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What to know about Medicare before enrolling

By The Health News Team | April 30, 2024
Couple on couch discussing paperwork

The only thing that may seem more daunting than enrolling in Medicare is understanding its ins and outs. There are many details to learn and decisions to be made. And everyone has a different story or opinion about their experience.

Medicare is a health care program for people turning 65, retiring or on disability for two or more years. It's accepted throughout the U.S. and its properties, such as Samoa and Guam, and most doctors, hospitals and health care organizations accept it.

How Medicare works

Medicare is a fee-for-service plan that’s managed by the federal government. It covers 80% of Medicare-approved services, and the beneficiary, or person who has Medicare, is responsible for the remaining 20%. You can discover which services are approved and what payment amount is approved for that service on the Medicare website.

Medicare beneficiaries pay a deductible — an amount you pay out-of-pocket — once each year before Medicare covers any services.

There are two primary parts of Original Medicare, Part A and Part B:

  • Part A of Original Medicare covers services in the hospital and services ordered by hospital doctors. If you’ve worked and contributed to payroll taxes for 10 years or 40 quarters, there is no monthly premium due. If you haven’t, Medicare will establish a payment plan for you.

  • Part B of Original Medicare covers doctor’s visits and services ordered by your doctor. There is a monthly premium for Part B that is based on your modified adjusted gross income (MAGI) as reported on your IRS tax return two years prior. Your MAGI is your adjusted gross income (AGI) — your total income with eligible deductions — with some deductions added back in. The Part B premium is calculated each year and Medicare notifies beneficiaries each fall what the premium will be at the beginning of the next year. If you don’t enroll in Medicare Part B within the given time frame, a monthly Part B late enrollment penalty is charged to the beneficiary.

What’s not covered?

There are some health needs not covered by Original Medicare. This includes prescription drug coverage, also known as Medicare Part D. If you do not enroll in a Medicare-approved prescription drug plan when you first get Medicare, Medicare assesses a monthly Part D penalty. Dental coverage, vision care, hearing services and worldwide emergency coverage are also not covered by Original Medicare.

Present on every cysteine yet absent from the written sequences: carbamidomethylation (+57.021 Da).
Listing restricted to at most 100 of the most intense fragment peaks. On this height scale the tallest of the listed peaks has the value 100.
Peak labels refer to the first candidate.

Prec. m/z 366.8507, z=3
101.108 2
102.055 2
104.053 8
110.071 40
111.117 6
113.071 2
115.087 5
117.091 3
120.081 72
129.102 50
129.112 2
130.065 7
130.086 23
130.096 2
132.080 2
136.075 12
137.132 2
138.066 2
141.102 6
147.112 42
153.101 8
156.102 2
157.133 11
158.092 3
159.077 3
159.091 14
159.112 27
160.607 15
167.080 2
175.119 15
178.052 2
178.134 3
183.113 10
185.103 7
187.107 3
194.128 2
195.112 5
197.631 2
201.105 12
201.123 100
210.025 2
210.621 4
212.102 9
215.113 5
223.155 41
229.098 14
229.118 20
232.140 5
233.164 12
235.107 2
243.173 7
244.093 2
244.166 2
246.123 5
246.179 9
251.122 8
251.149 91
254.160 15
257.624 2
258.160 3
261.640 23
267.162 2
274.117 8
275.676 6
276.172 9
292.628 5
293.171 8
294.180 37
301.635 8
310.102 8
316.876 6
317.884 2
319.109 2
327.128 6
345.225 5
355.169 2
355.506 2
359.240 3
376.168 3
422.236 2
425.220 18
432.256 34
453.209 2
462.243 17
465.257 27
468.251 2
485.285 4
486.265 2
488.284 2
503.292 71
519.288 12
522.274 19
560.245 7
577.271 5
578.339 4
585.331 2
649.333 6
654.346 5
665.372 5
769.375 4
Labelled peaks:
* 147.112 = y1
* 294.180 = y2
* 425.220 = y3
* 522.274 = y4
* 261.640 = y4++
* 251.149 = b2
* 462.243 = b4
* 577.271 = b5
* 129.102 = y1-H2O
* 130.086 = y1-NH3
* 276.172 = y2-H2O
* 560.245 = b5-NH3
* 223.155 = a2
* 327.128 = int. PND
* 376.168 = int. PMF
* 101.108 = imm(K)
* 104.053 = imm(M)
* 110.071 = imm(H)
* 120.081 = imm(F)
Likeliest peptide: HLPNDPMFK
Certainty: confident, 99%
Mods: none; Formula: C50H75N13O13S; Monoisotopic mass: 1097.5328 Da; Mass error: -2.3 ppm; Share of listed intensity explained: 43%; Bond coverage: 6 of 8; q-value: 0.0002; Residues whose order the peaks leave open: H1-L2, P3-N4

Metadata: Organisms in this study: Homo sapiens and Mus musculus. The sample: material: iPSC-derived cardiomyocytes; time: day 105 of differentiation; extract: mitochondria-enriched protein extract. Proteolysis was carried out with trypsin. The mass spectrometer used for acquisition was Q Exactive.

However, there are ways to enhance Medicare benefits to receive complete health care. These include:

  • Medicare Advantage plans, also known as Medicare Part C. There are several types of Medicare Advantage plans, including HMOs, PPOs and special needs plans. These plans offer an all-in-one alternative to Original Medicare and include additional services Original Medicare does not cover. Many Medicare Advantage plans also include fitness benefits.

  • Medicare supplement insurance policies, also known as Medigap, are added to Original Medicare and loosely follow a PPO health care model. You can see any doctor that accepts Original Medicare, and no referral is needed. Supplement plans do not include prescription drug coverage. To avoid the Part D drug penalty, you are encouraged to purchase a stand-alone prescription drug plan.

Both Medicare Advantage plans and Medicare supplement insurance are offered by private companies, such as Sharp Health Plan. At Sharp HealthCare facilities, Original Medicare, all Medicare supplement plans and Medicare Advantage plans offered by Sharp Health Plan and United Healthcare are accepted.

You can find guidance through the Medicare experience by visiting Sharp’s Medicare classes and events page to enroll to speak with an English- or Spanish-speaking specialist or to register to attend a live or virtual webinar. also offers information, resources and a tool to find and compare different types of Medicare providers.

Learn more about Medicare health insurance at Sharp HealthCare; get the latest health and wellness news, trends and patient stories from Sharp Health News; and subscribe to our weekly newsletter by clicking the "Sign up" link below.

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